The validation and application of theories in physics require the measurement of universal values known as fundamental constants.
A team of French researchers has just conducted the most accurate measurement to date of the fine-structure constant, which characterizes the strength of interaction between light and charged elementary particles, such as electrons.
This value has just been determined with an accuracy of 11 significant digits; improving the precision of the previous measurement by a factor of 3.
The scientists achieved such precision by enhancing their experimental set-up, in an effort to reduce inaccuracies and to control effects that can create perturbations of the measurement.
The experiment involves cold rubidium atoms with a temperature approaching absolute zero.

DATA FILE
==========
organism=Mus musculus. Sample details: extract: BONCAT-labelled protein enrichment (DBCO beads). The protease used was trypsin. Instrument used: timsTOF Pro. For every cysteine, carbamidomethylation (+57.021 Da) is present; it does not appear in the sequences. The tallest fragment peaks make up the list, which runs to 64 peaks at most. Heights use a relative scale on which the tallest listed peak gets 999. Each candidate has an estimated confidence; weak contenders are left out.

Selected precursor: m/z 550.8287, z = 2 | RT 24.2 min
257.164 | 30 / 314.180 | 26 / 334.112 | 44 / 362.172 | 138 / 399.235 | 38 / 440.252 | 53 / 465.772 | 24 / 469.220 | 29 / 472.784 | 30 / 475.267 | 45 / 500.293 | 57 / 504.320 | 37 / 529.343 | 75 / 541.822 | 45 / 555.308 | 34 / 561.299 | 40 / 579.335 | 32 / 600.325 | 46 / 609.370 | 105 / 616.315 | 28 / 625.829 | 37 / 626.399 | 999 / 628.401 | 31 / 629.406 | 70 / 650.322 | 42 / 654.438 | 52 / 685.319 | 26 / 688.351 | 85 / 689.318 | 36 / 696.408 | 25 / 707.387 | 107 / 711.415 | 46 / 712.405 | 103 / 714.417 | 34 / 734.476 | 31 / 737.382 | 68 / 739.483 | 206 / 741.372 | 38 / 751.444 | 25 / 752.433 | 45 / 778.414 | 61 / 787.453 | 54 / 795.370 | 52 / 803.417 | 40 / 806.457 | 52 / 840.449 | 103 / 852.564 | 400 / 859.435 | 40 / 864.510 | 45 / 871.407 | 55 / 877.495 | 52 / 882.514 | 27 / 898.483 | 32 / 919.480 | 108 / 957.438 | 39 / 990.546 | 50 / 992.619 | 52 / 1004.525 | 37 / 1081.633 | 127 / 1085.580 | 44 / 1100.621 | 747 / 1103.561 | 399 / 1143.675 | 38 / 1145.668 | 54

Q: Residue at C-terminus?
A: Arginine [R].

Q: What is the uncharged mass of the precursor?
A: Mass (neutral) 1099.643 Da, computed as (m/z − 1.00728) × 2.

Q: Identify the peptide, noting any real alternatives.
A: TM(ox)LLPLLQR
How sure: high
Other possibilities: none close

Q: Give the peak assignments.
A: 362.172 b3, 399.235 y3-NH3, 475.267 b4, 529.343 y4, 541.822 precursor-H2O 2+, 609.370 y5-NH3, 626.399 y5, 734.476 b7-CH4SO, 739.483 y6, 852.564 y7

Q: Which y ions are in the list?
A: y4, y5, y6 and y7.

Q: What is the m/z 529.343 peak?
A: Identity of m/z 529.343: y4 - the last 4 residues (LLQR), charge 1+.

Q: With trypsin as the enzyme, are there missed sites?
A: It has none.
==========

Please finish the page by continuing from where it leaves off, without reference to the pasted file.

When they absorb photons, these atoms recoil at a velocity that depends on their mass. The highly precise measurement of this phenomenon helps to improve the knowledge of the fine-structure constant.
These results, which will appear in Nature on 3 December, open new prospects for testing the Standard Model’s theoretical predictions.
The use of more accurate constants can help to answer fundamental questions, such as the origin of dark matter in the universe.
More information: Léo Morel et al. Determination of the fine-structure constant with an accuracy of 81 parts per trillion. Nature (2020). DOI: 10.1038/s41586-020-2964-7
Image: Illustration of the experimental measurement of the fine-structure constant. The background patterns in the image represent the actual Feynman diagrams used to help calculate the theoretical value of the electron magnetic moment anomaly (calculated using the fine-structure constant, among others). The scheme of the atom interferometer used for measuring the recoil velocity is represented in colour.
Credit: Pierre Cladé, Saïda Guellati-Khélifa et Tatsumi Aoyama